In the distance, the lighthouse-keeper peers at us through binoculars. When we arrive at the candy-cane striped tower, I approach the house next to it, asking for water. After several knocks, an old man with fish-scales sequined in his beard comes out, tell-tale binoculars hanging from his neck. He refuses to fill our water bottle, saying “This is my property.” I give him a searching glare, knowing that we’re still in the park. “Get off my property,” he says after a pause. I inform him that we’re on the National Seashore, which is public land. He says the lighthouse is run by the Lighthouse Preservation Fund. So I ask him where “his” property begins. At first he points to a fence-post at the foot of the little boardwalk that runs up to his door, but reconsiders, and then points vaguely yonder over the dunes. “You can’t see it from here,” he says. I don’t believe him, so I ask, “How can I get off your property when I can’t tell where it begins?” The wind spritzes sand in my face. He grimaces. I ask for water again, and he barks, “No.”  

We walk off. However, this seems to antagonize the old codger some more, so he stalks behind us as we’re leaving. He yells at us to stay away from the plover nesting grounds. Megan says, “Yes, they’re roped off.” He takes this as a provocation, saying, “You were getting close there!” As we wander off, he picks up his binoculars again, squinting at Megan in her bikini.  

Lighthouse-keepers have always been a peculiar breed. Thoreau teased a lighthouse-keeper that he should profit by so much light, “Government oil!—light enough, perchance, to read the Constitution by! I thought he should read nothing less than his Bible by that light.” Instead of being shining examples of enlightenment, however, most lighthouse-keepers seem a dim and batty race, tucking themselves up into lonely towers. This lighthouse-keeper tried to claim a little spit of land that belonged to the government, or nature, or god. Or nothing—since it’s all blowing in the wind, shaped by the waves. I still see those roving eyes goggling in his head, and the far-gone, blinding wattage of those beacons startle me awake some nights.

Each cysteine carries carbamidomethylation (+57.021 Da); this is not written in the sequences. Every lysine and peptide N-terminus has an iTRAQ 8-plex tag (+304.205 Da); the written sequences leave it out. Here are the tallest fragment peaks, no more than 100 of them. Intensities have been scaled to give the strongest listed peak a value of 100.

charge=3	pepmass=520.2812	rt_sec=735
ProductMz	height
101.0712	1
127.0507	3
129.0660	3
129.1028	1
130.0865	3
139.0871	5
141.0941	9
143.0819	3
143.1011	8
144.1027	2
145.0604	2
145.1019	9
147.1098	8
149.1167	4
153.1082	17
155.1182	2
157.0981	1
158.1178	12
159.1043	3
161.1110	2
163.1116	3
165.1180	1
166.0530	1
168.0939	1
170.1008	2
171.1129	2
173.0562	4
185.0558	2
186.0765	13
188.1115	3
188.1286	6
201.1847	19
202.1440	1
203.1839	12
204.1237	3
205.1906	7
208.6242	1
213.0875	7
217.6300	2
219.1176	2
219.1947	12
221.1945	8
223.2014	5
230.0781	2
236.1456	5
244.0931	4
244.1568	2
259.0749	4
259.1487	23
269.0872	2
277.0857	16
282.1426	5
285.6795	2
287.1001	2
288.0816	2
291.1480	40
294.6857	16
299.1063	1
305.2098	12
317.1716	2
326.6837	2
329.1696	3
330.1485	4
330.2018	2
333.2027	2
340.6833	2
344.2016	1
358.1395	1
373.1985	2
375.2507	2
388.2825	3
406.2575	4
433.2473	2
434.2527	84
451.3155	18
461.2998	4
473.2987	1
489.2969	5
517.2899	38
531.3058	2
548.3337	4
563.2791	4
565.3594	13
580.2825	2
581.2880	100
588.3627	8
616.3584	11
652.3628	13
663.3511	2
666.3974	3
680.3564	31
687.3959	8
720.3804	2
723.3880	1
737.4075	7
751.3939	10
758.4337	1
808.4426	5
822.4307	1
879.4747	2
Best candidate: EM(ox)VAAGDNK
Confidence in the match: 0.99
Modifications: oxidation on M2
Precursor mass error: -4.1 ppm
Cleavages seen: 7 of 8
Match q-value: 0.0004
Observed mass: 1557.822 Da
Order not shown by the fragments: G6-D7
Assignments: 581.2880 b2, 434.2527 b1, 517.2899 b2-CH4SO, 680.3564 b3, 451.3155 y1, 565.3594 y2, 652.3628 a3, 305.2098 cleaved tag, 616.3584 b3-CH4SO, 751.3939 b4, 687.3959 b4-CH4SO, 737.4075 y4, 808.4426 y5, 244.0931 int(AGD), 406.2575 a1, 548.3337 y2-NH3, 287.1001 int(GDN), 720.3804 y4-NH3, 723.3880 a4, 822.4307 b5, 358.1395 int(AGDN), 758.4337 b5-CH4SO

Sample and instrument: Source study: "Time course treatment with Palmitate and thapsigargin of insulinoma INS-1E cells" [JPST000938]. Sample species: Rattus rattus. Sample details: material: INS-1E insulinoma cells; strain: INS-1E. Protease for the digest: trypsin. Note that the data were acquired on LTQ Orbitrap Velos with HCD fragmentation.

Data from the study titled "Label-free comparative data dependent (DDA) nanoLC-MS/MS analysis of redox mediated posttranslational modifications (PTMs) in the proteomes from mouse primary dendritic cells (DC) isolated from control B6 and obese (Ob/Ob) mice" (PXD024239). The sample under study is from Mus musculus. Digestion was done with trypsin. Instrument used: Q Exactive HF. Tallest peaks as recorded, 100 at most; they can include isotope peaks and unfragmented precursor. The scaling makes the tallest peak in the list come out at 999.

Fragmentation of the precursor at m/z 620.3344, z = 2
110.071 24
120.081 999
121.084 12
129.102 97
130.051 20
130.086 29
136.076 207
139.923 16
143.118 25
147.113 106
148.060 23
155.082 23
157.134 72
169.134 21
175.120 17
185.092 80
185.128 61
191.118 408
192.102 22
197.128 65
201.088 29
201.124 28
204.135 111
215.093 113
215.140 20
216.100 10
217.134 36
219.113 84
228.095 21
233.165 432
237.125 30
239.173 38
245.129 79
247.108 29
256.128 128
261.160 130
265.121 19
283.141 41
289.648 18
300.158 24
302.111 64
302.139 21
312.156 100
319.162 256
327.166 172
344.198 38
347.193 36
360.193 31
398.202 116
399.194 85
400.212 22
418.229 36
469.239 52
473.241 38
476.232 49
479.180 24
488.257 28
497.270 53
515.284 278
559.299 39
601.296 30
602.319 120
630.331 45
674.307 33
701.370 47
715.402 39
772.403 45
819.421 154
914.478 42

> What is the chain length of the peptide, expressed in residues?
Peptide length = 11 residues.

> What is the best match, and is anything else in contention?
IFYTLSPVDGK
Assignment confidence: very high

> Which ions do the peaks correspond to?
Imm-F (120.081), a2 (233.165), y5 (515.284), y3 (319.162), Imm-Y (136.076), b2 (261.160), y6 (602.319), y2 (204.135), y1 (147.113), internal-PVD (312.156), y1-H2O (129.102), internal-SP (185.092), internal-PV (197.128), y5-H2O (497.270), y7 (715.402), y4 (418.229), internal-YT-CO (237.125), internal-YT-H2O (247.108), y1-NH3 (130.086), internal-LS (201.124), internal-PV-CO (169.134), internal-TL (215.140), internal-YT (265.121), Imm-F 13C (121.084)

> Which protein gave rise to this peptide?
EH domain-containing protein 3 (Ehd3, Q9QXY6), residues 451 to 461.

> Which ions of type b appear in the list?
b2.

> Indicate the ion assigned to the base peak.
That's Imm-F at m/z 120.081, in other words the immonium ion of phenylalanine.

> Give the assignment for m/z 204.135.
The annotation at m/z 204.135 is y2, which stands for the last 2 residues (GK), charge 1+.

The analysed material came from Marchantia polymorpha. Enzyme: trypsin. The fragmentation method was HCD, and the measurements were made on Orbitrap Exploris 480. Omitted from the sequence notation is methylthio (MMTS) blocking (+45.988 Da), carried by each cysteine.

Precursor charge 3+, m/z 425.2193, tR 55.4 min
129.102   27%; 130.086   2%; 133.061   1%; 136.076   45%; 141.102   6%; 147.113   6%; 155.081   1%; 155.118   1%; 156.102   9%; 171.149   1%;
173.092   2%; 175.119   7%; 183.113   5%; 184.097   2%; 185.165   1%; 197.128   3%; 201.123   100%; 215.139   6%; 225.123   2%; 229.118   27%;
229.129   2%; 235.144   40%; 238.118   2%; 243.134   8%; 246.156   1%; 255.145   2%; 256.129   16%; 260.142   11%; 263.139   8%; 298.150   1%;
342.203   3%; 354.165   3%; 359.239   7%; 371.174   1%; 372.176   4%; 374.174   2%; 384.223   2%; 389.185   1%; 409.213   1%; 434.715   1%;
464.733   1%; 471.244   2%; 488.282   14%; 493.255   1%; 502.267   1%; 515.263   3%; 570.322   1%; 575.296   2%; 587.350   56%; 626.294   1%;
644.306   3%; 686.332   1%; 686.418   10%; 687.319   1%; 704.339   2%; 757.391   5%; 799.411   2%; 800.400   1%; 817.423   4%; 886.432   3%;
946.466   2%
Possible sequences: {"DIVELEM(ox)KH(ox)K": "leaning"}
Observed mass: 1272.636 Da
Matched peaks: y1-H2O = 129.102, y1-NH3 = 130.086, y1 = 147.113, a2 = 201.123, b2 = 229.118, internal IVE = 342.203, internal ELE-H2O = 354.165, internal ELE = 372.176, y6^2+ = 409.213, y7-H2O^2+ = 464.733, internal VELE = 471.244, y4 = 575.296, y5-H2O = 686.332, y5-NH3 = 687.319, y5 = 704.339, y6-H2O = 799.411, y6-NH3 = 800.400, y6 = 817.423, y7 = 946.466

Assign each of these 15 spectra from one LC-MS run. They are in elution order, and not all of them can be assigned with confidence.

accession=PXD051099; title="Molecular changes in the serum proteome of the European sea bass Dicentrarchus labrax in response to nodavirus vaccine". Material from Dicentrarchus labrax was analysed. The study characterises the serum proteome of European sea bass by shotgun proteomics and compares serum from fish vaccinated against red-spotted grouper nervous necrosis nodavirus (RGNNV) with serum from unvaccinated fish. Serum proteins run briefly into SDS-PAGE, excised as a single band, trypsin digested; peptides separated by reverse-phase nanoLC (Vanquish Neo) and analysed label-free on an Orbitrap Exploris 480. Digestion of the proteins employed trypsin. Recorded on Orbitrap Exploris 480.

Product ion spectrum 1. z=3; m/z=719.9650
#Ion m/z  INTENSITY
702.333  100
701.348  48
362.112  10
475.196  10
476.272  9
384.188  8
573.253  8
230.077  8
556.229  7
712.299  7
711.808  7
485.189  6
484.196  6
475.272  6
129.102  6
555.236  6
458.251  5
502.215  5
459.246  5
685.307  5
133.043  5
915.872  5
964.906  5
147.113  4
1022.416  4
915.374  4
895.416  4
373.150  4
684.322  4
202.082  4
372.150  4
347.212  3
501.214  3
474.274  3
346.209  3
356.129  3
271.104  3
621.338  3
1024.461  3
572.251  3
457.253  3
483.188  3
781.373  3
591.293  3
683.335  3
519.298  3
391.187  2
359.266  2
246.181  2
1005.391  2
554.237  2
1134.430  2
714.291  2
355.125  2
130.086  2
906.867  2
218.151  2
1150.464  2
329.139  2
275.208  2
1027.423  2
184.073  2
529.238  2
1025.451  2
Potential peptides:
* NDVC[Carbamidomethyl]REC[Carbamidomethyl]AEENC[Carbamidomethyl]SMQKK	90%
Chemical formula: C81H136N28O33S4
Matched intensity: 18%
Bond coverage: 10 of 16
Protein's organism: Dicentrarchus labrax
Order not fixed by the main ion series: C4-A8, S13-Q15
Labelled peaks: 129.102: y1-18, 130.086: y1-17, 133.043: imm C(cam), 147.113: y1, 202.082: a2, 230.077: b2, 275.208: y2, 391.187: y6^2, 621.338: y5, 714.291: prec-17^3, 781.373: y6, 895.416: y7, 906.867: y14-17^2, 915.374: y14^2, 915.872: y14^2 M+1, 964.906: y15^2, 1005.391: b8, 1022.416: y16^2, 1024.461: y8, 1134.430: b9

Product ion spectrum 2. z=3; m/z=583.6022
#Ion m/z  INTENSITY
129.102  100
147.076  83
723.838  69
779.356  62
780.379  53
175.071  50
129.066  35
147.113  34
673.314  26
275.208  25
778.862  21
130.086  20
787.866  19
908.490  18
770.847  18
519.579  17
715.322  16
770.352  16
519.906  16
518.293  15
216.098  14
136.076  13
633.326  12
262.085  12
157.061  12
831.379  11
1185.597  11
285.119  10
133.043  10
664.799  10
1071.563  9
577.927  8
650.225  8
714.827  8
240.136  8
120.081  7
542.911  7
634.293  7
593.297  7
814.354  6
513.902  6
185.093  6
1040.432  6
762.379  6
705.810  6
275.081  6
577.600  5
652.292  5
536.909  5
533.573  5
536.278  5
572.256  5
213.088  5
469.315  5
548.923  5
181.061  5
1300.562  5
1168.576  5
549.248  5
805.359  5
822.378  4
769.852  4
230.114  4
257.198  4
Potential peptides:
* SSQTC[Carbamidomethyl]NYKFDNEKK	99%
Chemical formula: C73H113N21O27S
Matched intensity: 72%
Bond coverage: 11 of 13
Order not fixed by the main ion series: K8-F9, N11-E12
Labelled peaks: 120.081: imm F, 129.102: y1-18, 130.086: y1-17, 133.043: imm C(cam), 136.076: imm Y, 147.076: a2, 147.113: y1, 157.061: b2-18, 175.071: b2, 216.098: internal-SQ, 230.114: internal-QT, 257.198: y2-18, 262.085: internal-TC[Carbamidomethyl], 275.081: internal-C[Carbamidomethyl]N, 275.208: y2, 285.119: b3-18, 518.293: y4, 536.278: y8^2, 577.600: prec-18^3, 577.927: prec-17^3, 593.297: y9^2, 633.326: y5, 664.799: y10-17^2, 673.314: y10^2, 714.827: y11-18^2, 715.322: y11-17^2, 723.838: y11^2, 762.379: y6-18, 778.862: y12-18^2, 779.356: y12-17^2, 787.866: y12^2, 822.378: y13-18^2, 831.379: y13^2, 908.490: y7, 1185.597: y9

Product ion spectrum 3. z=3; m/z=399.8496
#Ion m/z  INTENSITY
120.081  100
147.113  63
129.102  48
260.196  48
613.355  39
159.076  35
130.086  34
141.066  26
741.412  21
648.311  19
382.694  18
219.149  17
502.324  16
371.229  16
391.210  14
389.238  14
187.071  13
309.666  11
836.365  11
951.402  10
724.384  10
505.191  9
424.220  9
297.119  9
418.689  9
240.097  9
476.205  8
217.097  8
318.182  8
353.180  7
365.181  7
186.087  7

When we amble back to where the tidepool was, it’s been lost. The waves dragged out. So we stumble home on fresh ground, a few seals gadding and frolicking nearby the shore. At evening the darkness scythes over the dunes, sand ripples wrought into chiaroscuro. Party boats and sails lace the horizon. “It is the first and last land in America,” John Hay wrote of this place; as far back as 1007, Icelandic whale-hunters called it Furdustrandas, Wonder-Strand, before the English claimed it Northern Virginia: the beginning—the end of the country, where, as Thoreau once said, you’re free to turn your back on it. Indeed, the citizens of Provincetown were originally exempted from taxes and military duties. Looking out over the wide waste of waters thrashing up more giddy foam and cutting inroads along the beach, one can believe it is America in extremis. Here, as the local poet Alan Dugan said, you can have “a hooky life baited with good times,” if you’re content to nurse the little pleasures given by the waters and taken by the land. The dunes shift and the shore erodes.

The last full day at our shack begins as a dreary morning tinseled with mizzle. We potter about inside. Around noon, it clears somewhat, though cloudbanks still glacier above us. We want one last epic walk. We’re eager to see as much of the park as we can, knowing there’s much we missed; much we will miss. We hike out to the Visitor’s Center, planning to ask what routes to take. We realize, through all our blazing and mazing of trails, we never strolled the length of the bike path yet, so we head toward Beech Forest.